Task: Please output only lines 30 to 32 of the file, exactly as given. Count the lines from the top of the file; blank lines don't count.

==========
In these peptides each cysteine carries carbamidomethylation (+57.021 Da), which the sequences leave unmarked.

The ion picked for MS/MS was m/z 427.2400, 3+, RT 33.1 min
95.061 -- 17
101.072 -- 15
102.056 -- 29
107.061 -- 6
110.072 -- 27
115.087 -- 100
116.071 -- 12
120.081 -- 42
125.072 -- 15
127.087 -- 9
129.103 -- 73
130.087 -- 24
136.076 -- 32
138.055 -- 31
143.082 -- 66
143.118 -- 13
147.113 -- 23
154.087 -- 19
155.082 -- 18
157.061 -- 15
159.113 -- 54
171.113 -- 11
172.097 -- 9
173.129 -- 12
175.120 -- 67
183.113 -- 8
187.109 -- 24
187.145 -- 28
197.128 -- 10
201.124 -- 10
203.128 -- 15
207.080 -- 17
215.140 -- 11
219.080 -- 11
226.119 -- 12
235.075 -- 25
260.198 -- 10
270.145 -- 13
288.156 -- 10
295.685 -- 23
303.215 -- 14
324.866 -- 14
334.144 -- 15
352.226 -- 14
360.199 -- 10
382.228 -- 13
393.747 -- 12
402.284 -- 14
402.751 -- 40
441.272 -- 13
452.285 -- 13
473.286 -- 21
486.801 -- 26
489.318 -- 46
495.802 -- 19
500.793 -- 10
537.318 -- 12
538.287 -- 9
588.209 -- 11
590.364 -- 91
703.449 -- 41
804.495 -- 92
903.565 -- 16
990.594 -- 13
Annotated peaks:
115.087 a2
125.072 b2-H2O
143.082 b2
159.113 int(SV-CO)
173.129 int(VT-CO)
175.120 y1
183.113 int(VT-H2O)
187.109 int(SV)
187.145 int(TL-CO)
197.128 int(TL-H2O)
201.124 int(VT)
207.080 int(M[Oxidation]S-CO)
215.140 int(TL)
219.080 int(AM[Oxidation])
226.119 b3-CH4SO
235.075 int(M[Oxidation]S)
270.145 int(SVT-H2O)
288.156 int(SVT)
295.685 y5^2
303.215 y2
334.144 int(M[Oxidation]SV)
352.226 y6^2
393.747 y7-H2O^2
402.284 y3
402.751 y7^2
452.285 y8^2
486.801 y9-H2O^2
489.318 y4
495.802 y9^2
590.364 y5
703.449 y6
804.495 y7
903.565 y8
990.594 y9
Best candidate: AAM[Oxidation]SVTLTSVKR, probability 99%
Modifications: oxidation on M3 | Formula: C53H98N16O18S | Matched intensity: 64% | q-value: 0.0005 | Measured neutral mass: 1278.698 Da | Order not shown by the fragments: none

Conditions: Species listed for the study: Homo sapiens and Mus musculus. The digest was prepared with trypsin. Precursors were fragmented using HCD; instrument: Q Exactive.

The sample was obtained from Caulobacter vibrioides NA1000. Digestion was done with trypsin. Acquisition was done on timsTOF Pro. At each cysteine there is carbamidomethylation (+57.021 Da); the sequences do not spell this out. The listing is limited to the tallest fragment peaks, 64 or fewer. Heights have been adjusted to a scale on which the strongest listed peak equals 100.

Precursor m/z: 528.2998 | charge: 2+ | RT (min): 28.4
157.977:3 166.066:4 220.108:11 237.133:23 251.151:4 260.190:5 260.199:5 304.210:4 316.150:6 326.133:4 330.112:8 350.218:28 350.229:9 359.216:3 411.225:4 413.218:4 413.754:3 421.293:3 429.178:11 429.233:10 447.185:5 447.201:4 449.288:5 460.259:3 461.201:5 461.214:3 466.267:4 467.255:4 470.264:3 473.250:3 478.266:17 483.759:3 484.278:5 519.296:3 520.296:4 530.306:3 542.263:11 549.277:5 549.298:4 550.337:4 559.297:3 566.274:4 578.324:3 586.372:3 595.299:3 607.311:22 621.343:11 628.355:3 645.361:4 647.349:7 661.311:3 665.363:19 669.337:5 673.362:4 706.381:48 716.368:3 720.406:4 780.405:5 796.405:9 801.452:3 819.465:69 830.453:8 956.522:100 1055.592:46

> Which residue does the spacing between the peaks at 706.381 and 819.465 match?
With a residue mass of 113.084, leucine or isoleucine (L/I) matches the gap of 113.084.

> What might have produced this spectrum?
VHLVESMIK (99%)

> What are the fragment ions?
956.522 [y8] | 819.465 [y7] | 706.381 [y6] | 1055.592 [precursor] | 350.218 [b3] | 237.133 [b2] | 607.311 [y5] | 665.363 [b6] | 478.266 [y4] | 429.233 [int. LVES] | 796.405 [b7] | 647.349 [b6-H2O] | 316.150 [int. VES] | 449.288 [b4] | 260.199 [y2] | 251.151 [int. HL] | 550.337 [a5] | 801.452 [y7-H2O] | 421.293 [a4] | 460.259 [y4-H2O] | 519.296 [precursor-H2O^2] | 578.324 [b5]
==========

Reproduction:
187.145 -- 28
197.128 -- 10
201.124 -- 10